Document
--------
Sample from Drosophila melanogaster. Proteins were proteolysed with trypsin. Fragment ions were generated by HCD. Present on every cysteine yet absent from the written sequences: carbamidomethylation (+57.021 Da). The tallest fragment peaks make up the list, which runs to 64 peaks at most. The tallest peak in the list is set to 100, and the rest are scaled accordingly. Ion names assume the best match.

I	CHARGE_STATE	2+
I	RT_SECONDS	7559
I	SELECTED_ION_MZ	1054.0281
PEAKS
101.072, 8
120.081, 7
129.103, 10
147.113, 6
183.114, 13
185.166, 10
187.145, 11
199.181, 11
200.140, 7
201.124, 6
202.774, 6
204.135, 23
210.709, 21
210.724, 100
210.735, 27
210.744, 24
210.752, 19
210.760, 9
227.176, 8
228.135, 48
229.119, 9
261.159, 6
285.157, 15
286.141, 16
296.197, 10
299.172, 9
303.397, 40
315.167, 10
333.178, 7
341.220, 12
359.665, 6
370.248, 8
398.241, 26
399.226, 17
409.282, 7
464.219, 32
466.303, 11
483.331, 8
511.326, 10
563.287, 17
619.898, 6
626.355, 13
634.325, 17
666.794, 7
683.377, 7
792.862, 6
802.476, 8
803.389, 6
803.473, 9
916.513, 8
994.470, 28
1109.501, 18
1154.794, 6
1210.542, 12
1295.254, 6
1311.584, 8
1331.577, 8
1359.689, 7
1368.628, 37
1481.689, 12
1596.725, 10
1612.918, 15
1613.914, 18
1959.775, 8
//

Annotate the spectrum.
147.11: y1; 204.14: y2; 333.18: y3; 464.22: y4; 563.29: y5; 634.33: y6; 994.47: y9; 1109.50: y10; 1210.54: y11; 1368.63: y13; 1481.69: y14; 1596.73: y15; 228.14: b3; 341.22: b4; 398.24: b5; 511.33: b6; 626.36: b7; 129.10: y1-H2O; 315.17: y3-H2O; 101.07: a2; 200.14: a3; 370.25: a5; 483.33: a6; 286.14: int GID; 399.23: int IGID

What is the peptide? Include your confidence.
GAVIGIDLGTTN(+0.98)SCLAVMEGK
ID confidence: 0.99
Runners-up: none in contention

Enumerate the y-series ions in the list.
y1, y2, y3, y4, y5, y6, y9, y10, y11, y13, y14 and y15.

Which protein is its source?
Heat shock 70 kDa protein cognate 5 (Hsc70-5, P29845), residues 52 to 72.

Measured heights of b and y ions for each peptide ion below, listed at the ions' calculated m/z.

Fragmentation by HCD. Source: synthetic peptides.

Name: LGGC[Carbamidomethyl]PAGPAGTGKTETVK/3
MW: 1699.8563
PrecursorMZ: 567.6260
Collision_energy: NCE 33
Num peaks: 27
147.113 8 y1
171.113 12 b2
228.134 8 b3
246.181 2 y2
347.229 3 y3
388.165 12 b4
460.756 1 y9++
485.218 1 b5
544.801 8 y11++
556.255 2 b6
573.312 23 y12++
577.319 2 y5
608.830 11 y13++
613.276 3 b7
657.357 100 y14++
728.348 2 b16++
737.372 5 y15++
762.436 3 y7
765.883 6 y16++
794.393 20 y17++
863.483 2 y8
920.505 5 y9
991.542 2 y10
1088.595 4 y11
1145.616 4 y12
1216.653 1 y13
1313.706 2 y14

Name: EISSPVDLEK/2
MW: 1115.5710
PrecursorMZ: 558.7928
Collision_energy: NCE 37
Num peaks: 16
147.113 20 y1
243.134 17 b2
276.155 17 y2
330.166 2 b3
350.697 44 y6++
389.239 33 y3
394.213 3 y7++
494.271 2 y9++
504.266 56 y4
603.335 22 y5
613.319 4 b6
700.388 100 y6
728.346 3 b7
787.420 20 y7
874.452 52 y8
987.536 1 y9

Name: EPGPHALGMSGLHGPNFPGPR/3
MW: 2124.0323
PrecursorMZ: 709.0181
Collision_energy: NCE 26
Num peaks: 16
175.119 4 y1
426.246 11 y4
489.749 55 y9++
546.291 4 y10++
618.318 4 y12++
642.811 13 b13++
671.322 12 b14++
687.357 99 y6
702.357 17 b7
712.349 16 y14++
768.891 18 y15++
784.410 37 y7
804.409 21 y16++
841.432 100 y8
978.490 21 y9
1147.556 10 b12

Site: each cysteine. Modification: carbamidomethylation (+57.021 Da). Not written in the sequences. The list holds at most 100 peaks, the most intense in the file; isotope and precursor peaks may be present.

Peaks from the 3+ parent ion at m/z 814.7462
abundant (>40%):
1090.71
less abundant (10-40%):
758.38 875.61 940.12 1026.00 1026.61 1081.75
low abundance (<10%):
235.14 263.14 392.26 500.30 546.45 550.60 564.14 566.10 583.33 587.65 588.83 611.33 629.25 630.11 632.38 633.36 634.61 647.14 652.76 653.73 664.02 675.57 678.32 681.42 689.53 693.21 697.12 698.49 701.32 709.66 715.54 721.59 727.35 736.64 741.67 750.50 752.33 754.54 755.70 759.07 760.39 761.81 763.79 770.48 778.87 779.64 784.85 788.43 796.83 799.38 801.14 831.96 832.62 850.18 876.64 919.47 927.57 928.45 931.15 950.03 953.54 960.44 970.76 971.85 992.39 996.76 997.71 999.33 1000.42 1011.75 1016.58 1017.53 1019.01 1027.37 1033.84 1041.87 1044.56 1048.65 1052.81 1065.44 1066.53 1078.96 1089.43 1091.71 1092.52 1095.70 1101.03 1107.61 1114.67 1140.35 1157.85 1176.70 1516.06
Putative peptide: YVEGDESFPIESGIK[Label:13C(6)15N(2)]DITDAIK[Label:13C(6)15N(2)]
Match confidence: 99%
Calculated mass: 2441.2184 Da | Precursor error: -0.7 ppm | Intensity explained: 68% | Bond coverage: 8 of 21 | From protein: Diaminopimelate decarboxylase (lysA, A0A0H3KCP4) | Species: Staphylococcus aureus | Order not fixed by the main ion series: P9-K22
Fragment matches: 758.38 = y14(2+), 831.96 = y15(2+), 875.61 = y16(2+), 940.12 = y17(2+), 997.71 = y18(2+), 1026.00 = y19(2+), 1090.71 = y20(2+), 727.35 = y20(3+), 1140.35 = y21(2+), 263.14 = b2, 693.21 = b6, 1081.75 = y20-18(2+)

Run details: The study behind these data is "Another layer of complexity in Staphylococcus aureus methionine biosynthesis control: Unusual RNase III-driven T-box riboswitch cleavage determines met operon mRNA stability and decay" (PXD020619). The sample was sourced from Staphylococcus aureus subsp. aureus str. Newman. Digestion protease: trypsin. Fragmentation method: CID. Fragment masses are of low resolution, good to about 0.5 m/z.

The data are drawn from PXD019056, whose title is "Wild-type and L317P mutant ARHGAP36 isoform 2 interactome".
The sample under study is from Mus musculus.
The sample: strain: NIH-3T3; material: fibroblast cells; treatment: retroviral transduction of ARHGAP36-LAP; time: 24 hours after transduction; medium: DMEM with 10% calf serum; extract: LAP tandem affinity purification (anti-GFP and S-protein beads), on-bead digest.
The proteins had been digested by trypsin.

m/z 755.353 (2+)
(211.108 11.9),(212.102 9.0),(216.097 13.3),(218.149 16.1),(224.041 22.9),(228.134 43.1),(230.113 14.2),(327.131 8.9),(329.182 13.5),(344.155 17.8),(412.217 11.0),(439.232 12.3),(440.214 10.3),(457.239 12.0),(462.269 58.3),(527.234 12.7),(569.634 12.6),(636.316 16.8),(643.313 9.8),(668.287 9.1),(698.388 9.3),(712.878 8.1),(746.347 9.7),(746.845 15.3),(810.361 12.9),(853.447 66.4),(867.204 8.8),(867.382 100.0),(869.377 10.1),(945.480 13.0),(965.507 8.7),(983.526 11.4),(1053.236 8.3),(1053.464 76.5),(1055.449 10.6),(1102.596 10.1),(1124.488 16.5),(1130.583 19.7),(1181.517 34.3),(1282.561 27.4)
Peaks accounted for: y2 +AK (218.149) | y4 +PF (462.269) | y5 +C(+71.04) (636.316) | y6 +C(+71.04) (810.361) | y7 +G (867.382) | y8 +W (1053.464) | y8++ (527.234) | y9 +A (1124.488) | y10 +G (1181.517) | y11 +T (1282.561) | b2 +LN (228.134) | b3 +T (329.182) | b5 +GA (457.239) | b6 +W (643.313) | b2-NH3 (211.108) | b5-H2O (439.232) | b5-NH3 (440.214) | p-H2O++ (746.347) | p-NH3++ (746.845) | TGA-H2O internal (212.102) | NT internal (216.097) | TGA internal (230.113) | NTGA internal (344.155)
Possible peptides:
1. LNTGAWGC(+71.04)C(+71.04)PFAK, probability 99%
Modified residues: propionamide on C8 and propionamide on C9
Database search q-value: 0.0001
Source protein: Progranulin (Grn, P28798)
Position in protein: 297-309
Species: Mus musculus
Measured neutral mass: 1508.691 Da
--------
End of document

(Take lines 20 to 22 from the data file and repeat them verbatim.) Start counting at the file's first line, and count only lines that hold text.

210.735, 27
210.744, 24
210.752, 19